Tomorrow is February 7th. The very first PACS1 awareness day. Feb 7th was chosen as it the day the first child was diagnosed. The first of 20 children. In the World. The parents of children with PACS1 are speaking up and out as loud as we can so another parent does not have to undertake the same journey. So that a parent, somewhere in this big world. will get their mystery solved sooner rather than later.
Honestly, the journey is freaking difficult.
Worth it, because hey BRIDGET. But difficult. The not knowing was while not killing me, was consuming me. I had to know, I refused to believe the unknown genetic mutation. Through a lovely reader I was given direction and for the first time left the comfort of our local hospital and began anew.
When we were first told that Bridget had PACS1 the doctor was honest: she had no idea what it meant. She also gave us some interesting information. She felt the reason why Bridget hadn’t been tested for PACS1 is that unless a doctor orders Exome or Gnome sequencing or they are aware of PACS1 they would not know to test for it.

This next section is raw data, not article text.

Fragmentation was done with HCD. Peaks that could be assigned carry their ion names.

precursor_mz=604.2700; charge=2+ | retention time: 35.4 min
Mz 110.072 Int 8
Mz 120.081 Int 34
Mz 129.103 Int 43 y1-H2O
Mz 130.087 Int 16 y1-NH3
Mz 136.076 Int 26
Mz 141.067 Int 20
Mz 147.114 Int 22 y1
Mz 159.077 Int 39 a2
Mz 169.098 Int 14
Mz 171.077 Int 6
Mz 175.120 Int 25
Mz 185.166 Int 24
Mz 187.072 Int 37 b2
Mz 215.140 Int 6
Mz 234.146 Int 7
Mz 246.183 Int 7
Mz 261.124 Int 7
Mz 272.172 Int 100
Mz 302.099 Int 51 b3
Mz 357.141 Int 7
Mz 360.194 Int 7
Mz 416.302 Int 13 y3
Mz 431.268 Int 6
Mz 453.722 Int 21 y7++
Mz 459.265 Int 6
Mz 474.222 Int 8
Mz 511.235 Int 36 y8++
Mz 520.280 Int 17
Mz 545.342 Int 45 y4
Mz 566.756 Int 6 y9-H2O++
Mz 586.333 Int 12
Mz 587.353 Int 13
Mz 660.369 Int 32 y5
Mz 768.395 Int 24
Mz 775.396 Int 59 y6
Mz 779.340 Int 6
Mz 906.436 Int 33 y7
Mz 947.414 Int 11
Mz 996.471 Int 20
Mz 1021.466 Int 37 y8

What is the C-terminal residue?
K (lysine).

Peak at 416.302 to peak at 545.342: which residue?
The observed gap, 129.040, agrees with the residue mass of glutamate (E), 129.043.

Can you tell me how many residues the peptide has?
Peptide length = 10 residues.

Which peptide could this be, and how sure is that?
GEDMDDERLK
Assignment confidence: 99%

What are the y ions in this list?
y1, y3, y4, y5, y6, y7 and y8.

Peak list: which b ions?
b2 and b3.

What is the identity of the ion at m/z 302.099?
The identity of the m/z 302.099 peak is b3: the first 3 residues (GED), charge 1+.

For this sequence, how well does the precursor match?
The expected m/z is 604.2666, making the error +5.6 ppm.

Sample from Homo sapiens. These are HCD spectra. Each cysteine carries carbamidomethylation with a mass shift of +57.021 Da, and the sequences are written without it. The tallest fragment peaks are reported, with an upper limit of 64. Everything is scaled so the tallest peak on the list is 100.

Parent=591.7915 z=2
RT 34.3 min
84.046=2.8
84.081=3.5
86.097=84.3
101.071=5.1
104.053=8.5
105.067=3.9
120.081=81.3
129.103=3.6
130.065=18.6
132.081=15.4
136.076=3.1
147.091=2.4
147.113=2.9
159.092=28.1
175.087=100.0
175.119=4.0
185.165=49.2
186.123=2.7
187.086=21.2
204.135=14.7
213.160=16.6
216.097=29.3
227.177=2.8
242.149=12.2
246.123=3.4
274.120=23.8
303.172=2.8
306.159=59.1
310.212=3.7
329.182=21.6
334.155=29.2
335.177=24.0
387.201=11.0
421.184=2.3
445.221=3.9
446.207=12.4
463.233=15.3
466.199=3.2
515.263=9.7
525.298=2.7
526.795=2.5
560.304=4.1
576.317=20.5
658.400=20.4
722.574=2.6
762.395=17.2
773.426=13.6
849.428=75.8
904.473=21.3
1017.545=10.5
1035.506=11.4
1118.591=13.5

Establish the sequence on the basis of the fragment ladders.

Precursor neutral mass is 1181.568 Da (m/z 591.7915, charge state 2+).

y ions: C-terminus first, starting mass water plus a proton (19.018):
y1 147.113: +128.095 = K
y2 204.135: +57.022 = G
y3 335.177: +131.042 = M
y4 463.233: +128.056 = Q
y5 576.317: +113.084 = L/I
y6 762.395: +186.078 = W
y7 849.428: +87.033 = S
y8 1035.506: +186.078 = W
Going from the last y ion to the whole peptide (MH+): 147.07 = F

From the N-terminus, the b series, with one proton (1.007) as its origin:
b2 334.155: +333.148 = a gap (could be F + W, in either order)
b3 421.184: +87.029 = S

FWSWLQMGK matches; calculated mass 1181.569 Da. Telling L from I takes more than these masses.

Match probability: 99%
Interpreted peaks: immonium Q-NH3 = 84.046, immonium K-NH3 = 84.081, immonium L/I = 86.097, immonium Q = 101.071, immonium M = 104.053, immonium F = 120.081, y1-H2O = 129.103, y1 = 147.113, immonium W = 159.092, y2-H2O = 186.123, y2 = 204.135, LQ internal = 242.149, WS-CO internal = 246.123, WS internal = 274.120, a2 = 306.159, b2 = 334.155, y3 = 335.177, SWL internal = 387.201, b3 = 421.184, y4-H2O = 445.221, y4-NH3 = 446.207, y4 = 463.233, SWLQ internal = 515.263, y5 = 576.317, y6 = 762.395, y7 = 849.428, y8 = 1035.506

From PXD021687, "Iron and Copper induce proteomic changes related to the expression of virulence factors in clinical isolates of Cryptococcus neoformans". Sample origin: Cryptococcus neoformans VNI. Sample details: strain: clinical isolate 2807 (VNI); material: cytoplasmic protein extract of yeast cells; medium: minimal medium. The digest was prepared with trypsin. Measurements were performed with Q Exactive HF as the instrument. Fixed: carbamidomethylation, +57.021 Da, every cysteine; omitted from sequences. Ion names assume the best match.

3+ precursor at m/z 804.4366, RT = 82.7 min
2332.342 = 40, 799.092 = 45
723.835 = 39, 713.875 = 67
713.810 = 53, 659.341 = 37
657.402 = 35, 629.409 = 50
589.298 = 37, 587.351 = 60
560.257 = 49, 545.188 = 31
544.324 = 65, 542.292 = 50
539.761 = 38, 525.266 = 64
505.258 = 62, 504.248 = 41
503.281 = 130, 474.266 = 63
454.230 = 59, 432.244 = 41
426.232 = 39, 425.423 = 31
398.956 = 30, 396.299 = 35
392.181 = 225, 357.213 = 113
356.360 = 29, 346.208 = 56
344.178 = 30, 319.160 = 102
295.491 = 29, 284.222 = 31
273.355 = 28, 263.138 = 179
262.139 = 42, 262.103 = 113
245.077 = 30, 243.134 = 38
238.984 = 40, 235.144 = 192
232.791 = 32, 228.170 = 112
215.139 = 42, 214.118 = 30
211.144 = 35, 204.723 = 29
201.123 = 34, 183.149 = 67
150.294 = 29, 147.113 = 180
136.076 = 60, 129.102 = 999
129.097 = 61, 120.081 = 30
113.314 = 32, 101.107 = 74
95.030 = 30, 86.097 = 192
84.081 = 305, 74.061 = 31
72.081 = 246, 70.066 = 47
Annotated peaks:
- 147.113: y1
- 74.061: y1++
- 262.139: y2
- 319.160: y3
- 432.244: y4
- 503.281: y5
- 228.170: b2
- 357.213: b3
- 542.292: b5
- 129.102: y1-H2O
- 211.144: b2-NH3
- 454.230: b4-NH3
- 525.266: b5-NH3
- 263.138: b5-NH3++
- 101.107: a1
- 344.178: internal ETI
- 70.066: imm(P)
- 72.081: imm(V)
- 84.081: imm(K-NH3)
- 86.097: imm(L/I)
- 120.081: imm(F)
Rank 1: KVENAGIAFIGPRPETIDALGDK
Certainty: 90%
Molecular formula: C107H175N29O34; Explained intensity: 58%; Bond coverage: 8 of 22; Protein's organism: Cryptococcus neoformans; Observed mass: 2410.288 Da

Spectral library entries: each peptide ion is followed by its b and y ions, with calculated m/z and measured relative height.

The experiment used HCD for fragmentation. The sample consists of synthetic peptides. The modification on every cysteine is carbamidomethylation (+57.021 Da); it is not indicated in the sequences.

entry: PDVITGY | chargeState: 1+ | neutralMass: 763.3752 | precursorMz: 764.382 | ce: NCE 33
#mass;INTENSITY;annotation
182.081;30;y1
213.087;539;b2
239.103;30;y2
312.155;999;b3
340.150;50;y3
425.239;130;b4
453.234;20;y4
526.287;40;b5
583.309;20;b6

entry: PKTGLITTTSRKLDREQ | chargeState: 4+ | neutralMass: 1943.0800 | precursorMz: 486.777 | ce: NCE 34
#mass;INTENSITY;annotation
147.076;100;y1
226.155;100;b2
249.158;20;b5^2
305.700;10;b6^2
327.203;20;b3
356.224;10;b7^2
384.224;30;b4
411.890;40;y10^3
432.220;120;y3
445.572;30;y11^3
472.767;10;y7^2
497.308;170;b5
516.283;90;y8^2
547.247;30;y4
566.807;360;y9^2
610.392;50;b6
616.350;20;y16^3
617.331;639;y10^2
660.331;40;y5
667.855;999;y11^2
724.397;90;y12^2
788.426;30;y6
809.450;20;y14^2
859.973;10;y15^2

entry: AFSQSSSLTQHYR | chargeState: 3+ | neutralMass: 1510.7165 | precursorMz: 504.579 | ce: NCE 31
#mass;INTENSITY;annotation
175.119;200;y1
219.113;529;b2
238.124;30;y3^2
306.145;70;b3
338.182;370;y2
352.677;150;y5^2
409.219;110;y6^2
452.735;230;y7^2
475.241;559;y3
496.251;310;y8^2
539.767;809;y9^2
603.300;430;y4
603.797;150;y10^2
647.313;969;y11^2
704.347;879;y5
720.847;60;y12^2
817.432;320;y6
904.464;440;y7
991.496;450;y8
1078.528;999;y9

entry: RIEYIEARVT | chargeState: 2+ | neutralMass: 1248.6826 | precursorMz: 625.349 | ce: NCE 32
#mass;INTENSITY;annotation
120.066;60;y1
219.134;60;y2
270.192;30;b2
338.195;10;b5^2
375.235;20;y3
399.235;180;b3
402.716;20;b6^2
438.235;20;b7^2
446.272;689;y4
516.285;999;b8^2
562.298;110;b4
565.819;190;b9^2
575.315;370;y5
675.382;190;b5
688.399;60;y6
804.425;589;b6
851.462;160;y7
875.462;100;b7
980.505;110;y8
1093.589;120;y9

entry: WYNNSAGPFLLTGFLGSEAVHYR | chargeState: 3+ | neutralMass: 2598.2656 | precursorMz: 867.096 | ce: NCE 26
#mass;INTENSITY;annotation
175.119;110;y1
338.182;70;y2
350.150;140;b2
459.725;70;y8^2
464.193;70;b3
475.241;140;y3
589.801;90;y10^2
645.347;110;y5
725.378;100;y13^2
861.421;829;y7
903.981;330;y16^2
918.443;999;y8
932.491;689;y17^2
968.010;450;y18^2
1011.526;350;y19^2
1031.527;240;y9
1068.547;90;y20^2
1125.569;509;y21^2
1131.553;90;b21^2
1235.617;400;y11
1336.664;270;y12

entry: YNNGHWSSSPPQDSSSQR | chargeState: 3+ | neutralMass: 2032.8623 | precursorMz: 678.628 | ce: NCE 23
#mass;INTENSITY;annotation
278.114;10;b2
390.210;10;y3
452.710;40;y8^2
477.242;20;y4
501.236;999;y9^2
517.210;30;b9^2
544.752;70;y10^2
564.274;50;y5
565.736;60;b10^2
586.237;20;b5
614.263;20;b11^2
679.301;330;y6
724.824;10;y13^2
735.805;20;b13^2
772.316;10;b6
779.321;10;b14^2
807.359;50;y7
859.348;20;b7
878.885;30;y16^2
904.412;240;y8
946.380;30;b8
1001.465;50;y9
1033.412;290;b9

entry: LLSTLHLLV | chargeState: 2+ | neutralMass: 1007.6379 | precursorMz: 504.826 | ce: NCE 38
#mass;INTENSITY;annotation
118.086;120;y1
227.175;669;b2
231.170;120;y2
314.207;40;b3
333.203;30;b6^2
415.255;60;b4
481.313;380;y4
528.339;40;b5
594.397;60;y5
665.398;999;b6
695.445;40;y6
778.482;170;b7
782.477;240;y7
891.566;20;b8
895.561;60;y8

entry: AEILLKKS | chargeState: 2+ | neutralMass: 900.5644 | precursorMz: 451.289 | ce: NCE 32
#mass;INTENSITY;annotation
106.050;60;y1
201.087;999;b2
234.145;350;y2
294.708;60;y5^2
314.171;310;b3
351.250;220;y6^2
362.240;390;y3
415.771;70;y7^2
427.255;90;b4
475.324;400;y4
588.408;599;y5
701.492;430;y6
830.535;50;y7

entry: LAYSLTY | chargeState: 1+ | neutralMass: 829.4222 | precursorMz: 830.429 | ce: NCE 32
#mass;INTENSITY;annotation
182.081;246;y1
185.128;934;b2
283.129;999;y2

This is where awareness comes in. A parent who has a child with similar symptoms might bring PACS1 to their geneticist’s attention. A doctor may be at a meeting and think, this sounds just like a child I am treating with an unknown genetic syndrome. Or they might see a photo and think hey this child looks so similar to patient X they could be siblings.
The picture above is Bridget and a little boy named Cooper. When Cooper’s mom first put the photos together we knew that we had the right diagnosis. The lips, the eyes, the ears, in just about everything. When I started reading the medical histories of children with PACS1 I could have taken Bridget’s name and superimposed it on almost every point.
It is amazing to me the commonalities of the children. This is why it is so important to make other families and physicians aware of the existence of the PACS1 gene mutation.
I am hoping every reader of this post today will share it. I am asking that you join the Facebook event (totally virtual, will not cost you a penny) and encourage your friends to do the same. Lastly, I hope that you remember our journey and on the off chance you meet someone or read a post where a parent is trying to find the answer for her child you remember PACS1. It might not be the answer, but it might put them on a journey and give them hope.
Bridget may be one of 20 today, but tomorrow? Let’s hope for that family she is one of thousands.